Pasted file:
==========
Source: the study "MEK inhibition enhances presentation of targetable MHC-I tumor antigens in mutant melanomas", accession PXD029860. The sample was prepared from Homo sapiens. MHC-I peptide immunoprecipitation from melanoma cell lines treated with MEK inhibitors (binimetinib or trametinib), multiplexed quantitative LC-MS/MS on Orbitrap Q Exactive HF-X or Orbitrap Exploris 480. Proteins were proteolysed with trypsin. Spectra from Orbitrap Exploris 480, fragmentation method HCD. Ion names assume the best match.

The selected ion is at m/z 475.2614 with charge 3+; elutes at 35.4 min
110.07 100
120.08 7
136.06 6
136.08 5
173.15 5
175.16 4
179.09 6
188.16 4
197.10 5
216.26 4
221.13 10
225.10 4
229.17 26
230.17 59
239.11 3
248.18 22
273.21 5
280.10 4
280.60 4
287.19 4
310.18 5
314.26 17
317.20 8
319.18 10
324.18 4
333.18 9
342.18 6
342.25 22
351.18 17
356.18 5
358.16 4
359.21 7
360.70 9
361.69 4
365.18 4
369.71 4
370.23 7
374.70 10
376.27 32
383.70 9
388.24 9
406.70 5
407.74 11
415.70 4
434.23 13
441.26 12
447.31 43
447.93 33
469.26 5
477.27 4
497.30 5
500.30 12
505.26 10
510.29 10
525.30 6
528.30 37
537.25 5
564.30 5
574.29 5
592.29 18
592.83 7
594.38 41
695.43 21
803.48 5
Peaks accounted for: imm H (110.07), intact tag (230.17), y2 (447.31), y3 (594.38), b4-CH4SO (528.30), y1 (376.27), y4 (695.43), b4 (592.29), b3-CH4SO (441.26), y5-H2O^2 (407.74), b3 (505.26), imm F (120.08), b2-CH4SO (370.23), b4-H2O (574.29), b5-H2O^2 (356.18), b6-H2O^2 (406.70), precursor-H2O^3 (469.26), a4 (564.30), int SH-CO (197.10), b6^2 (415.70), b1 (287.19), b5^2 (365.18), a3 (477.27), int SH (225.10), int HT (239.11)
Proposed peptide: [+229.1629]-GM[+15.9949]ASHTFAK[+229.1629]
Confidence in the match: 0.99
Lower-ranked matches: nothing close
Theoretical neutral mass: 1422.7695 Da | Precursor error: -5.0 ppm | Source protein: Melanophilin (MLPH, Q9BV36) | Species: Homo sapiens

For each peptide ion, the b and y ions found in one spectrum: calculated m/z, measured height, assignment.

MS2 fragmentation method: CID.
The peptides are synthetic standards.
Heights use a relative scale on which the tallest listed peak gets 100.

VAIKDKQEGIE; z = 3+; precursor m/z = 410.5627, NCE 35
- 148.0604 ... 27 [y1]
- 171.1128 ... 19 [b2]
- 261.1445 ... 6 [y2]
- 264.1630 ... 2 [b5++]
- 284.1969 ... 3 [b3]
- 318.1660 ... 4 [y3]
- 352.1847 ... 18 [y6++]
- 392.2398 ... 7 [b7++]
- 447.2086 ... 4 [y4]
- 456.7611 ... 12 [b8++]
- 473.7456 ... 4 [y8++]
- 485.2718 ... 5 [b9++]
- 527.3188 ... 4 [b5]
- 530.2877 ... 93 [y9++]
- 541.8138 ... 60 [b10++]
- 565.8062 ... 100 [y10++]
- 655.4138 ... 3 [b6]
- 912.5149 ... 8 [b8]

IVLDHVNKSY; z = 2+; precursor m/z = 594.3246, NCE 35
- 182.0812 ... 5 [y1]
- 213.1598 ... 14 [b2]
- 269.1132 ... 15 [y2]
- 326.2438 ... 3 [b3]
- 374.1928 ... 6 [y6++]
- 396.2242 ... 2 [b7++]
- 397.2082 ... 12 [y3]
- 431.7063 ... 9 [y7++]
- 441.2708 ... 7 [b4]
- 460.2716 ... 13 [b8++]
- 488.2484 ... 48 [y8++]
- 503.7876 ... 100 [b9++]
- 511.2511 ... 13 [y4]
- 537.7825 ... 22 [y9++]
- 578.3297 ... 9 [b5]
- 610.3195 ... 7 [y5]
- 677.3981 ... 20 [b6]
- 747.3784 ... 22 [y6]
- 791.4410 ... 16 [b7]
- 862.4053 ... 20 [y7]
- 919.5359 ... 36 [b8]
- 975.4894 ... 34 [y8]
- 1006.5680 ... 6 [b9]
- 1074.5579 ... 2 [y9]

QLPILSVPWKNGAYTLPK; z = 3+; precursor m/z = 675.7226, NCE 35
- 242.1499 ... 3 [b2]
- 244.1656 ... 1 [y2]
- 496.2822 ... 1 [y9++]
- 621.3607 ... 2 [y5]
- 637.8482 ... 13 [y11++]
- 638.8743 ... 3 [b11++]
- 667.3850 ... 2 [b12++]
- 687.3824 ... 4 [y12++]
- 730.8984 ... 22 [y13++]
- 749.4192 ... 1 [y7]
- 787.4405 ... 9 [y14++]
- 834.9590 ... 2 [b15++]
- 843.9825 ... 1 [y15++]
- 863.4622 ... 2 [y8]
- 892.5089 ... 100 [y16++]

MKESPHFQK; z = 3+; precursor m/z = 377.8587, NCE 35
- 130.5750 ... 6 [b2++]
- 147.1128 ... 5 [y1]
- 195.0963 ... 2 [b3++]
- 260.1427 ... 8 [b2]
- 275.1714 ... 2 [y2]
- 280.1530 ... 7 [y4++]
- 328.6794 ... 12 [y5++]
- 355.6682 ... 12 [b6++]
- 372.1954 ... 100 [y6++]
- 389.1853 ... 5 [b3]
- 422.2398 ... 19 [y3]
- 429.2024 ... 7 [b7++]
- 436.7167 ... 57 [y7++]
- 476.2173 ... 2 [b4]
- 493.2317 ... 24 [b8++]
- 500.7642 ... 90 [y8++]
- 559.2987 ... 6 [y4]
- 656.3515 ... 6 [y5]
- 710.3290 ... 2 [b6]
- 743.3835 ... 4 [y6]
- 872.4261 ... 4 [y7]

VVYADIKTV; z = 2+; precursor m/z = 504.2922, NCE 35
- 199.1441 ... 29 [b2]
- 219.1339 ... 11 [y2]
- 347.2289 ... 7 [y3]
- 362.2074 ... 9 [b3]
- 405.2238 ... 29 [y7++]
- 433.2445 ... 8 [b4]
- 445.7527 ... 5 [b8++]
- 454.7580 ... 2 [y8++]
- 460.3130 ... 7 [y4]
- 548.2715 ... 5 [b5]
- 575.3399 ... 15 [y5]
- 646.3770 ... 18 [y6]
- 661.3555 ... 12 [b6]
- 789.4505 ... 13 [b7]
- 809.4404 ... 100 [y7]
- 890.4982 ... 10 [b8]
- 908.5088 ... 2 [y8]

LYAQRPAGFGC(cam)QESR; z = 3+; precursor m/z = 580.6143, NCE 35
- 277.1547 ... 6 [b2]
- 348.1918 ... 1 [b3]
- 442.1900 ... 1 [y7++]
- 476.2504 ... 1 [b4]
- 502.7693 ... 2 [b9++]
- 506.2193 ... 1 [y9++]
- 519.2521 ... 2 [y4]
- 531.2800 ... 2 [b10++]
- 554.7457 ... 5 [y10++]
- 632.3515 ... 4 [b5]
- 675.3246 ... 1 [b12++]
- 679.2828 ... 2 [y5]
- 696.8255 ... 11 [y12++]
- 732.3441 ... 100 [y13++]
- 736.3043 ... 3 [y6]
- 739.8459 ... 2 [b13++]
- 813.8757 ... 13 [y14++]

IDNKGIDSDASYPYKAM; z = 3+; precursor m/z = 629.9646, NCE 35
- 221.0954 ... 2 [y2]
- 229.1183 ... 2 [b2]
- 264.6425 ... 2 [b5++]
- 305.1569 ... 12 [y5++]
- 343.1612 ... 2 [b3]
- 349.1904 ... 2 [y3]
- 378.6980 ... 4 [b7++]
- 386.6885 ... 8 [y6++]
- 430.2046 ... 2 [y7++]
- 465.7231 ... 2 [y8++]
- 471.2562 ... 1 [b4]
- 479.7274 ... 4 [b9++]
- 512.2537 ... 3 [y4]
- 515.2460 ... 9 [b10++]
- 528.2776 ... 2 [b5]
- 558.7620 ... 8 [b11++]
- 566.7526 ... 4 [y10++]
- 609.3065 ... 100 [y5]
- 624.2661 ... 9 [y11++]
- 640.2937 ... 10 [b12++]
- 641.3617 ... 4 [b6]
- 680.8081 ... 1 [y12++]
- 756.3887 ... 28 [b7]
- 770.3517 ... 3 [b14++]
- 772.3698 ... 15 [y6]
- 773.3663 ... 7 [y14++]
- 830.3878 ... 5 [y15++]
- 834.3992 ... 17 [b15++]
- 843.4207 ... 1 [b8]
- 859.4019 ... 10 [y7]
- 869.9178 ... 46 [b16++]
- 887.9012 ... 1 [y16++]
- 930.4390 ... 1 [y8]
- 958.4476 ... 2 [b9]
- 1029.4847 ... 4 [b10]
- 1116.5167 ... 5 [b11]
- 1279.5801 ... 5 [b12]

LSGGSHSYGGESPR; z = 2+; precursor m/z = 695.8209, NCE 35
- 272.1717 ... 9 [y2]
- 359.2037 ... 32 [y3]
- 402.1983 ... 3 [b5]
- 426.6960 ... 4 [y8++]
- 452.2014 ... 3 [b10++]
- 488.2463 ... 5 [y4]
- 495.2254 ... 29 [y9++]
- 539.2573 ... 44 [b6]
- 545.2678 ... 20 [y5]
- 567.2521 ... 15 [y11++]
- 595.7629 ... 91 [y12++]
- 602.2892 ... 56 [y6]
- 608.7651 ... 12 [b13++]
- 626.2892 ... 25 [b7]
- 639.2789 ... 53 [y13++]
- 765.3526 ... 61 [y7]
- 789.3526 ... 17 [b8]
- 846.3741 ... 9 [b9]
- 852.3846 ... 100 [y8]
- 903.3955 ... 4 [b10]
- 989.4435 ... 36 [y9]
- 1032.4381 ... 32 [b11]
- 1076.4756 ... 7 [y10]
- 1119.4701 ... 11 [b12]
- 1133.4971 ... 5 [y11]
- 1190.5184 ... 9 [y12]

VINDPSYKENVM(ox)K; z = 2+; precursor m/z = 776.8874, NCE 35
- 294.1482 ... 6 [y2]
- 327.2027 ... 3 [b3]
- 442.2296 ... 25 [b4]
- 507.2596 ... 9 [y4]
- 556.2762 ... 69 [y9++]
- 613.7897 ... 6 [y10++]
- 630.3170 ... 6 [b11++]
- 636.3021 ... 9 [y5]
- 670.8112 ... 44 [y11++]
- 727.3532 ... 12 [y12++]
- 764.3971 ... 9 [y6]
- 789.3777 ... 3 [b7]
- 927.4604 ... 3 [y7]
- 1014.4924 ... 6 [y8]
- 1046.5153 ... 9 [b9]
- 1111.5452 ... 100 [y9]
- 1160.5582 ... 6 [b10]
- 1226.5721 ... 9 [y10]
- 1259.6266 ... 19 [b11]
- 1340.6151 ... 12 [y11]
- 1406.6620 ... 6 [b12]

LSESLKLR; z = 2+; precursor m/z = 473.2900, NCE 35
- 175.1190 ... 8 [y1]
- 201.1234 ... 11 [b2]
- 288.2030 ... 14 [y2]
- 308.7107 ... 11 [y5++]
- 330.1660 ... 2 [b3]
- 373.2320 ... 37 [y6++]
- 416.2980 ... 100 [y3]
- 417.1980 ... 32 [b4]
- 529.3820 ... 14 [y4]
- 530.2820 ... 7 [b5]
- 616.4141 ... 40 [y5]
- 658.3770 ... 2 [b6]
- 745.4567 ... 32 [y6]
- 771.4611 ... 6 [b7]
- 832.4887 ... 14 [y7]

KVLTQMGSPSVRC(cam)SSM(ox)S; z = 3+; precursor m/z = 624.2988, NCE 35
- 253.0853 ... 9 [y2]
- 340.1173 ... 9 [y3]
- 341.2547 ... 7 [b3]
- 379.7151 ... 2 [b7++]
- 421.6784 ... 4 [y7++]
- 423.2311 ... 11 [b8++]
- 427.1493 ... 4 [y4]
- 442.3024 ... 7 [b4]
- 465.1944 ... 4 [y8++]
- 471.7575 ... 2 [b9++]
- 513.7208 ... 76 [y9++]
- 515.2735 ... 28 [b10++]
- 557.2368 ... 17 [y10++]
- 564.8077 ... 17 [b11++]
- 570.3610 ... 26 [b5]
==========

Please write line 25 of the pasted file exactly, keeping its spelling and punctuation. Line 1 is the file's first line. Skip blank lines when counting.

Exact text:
317.20 8